In January 2018, the American Veterinary Medical Association (AVMA) published proposed changes to the Model Veterinary Practice Act (MVPA). As its name would suggest, this serves as a guideline for each state to base their individual rules from the practice of veterinary medicine. Among the changes was the removal of the farrier exemption from the MVPA. You should read this as background information to formulate your own opinion.

The AVMA is asking for feedback on this and other MVPA changes, due by March 25, 2018.

Opinions on this range from, “farriers who stay within the confines of farriery have nothing to be worried about here” to “farriers will fall under the direction of veterinarians,” and everything in between. Many in the farrier industry are furious, believing this change signals a bureaucratic attempt to gain oversight of their trade. We’ve received phone calls and emails on this subject from many of those with this mindset.

Any opinion is based either on trust of the AVMA, history or speculation. Speculation runs wild because the AVMA has issued variations of a standard public relations message combined with the advice of “wait and see after we get the feedback” and reminding that adaption is up to each individual state. The AVMA also points out that only 15 states exempt horseshoeing and 26 lack any mention of farriers.

These answers won’t satisfy farriers who are concerned about the implications. So we seem to be in a holding pattern on information until the AVMA provides further comment. I’m not sure what would satisfy those who question intention. So with only speculation for the future, some have been looking back regarding this issue. Being a student of history, AFJ founder Henry Heymering reminded me of an 2004 editorial by Editor Frank Lessiter on how one state board defined some areas of veterinary medicine:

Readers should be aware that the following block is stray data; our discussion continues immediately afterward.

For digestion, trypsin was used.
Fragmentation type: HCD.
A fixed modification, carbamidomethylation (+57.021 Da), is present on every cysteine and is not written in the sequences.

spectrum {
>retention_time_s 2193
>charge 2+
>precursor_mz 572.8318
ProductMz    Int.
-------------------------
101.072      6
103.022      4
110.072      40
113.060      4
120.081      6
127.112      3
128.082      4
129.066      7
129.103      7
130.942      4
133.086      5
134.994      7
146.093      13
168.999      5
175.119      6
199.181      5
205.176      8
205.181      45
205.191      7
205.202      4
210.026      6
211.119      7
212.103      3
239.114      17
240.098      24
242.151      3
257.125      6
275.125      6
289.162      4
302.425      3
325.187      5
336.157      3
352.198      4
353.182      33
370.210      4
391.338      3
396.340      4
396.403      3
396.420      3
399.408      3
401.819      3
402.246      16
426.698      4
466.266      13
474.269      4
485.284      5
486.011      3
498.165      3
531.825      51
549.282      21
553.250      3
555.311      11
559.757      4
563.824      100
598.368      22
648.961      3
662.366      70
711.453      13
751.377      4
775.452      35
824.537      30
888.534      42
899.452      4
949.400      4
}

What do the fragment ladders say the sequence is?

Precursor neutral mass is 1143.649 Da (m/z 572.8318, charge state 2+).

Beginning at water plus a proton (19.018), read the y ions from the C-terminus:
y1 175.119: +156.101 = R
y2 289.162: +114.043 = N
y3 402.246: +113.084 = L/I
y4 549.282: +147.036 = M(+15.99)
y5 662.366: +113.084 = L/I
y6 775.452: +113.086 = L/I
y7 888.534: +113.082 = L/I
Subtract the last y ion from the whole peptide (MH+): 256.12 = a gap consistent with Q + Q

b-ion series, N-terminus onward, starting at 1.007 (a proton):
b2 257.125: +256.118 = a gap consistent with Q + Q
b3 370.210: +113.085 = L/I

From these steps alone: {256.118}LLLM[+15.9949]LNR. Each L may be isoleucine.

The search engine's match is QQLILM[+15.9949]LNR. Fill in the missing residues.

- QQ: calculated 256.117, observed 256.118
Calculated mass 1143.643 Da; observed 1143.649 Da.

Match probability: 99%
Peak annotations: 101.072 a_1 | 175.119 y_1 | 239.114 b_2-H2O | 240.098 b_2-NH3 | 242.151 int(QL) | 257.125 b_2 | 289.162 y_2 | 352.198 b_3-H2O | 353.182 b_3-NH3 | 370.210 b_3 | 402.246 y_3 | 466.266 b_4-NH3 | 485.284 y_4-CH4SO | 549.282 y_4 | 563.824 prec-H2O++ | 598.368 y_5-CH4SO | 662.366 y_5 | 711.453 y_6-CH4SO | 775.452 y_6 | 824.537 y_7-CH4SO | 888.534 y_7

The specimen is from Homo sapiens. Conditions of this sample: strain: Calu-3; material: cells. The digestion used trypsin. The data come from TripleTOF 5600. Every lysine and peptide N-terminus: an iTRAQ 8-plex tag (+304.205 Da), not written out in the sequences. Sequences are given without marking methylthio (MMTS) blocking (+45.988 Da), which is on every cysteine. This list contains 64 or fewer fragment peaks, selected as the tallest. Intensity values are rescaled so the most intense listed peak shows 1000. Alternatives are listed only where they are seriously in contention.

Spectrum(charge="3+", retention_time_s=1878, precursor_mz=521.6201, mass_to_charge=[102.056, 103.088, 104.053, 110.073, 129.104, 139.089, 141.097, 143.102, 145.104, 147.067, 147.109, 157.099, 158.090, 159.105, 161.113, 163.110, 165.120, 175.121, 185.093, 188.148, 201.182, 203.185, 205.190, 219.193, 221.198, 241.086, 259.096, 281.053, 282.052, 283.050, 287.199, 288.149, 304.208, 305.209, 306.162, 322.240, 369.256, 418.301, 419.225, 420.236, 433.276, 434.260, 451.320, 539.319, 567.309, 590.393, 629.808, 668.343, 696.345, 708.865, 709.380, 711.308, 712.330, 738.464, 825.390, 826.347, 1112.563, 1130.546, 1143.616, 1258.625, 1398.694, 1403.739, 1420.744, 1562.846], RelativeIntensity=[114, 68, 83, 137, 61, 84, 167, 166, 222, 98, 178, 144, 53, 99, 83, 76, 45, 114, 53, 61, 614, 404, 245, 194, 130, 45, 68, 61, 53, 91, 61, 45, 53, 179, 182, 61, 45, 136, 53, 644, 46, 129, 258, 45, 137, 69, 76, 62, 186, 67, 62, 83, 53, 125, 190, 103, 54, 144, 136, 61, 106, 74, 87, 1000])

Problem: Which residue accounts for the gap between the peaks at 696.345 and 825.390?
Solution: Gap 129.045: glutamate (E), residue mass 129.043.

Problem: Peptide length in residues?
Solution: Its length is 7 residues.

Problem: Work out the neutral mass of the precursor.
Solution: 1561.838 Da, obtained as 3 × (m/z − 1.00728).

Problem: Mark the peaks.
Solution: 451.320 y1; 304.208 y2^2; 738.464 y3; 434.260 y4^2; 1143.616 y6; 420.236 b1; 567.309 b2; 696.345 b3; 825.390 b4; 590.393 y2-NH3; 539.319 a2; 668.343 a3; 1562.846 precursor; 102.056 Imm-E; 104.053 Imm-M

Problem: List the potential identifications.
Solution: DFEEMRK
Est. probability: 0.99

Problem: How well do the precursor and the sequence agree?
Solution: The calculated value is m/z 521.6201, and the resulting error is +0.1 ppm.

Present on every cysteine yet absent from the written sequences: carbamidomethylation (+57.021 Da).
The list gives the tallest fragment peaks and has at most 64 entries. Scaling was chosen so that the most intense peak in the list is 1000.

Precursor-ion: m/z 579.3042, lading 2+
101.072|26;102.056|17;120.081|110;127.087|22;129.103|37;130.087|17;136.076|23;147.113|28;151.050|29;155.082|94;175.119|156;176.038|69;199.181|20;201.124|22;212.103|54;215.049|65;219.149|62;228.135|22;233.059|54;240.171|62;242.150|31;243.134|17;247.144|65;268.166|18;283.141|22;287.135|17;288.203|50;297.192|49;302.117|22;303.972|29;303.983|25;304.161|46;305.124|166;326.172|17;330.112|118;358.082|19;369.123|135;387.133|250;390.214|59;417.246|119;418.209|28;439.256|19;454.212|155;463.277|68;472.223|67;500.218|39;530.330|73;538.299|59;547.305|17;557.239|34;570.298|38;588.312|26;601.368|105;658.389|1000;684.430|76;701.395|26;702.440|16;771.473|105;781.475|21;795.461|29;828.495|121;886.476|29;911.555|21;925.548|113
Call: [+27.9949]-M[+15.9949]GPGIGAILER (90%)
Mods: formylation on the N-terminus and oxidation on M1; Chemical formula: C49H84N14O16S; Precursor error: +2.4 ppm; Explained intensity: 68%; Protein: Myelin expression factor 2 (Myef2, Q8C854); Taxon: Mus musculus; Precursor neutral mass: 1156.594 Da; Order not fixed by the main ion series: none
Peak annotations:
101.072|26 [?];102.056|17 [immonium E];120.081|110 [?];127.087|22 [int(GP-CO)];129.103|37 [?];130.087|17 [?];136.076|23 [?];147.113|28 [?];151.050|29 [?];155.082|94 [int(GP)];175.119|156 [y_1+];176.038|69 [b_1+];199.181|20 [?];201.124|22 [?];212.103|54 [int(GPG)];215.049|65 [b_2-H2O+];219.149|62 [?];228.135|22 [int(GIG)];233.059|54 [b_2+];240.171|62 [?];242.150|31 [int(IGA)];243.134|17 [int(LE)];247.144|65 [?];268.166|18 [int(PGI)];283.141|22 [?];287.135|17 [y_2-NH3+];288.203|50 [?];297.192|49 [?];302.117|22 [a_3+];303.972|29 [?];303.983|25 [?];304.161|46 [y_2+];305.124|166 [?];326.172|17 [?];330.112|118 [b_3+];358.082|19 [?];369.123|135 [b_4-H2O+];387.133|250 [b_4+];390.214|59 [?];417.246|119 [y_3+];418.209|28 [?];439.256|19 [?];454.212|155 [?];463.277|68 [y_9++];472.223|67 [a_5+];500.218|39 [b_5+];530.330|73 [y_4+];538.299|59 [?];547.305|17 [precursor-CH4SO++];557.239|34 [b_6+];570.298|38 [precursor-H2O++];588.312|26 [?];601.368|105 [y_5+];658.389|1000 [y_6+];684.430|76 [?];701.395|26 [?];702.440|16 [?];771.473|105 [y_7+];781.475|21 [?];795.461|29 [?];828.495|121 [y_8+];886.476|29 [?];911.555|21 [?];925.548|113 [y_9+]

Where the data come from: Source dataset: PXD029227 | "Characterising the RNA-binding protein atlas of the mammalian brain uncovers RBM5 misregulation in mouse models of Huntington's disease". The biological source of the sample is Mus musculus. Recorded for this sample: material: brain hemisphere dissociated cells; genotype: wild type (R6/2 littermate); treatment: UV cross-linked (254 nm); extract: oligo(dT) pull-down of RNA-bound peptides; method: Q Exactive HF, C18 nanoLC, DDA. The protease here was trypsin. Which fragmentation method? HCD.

“When Florida massage therapists, light therapists and animal communicators started receiving cease and desist orders, the Florida Board of Veterinary Medicine was asked for an interpretation of the state’s veterinary practices law. [the way the VPA of FL was written, the Board’s written interpretation becomes law].

"After the board failed to respond, the Florida Alliance For Animal Owners Rights submitted this list of practices the they felt would never be considered to be practicing veterinary medicine:

1. Acupressure
2. Aromatherapy
3. Animal communication
4. Farriery
5. Flower-essence therapy
6. Hands-on healing
7. Homeopathy
8. Light therapy
9. Magnet therapy
10. Nutritional counseling

"So you can imagine alliance members’ shock when the state board on March 2 decided that all 10 qualified as the practice of veterinary medicine. …

“While it’s not likely that farriers will be told they can’t shoe horses without the approval of a vet, that’s unfortunately now the law in Florida. And the state has already tried to stop some folks from practicing their trades. …

“The important lesson from this controversy is that it’s time to defend the shoeing profession and make sure everyone in the equine business is fully informed on what’s happening. Other states have already faced similar problems and your state could be next…."

Maybe the AVMA wasn’t the cause for this concern 14 years ago, but for Heymering and others, it serves as the cautionary tale for why farriers should raise their collective eyebrow. Most farriers by nature reject oversight, so the tendency would be to be suspicious of the intentions of an authority, especially those outside the practice of farriery.

We conducted a survey of our readers regarding this topic. Of the farriers who took it, only 3% are OK with the removal, 82% are against and the remainder are unsure, needing more information. Yet, of those farriers who are against it, only 30% have sent feedback to the AVMA. I wonder how closely this poll mirrors the collective who are furiously against it in the echo chamber of social media.

Maybe the others will get around to it. Or perhaps they think they won’t be listened to as farriers in a veterinary organization. Whatever the reason, if you are concerned, voice your opinion by March 25. And make sure you ask your veterinary colleagues and clients to publish their opinions as well. A few minutes of your time is worth it.

Editor’s note: Our March issue will go into greater depth on the AVMA survey.

In the next online article on this topic, we’ll look at AVMA lobbying.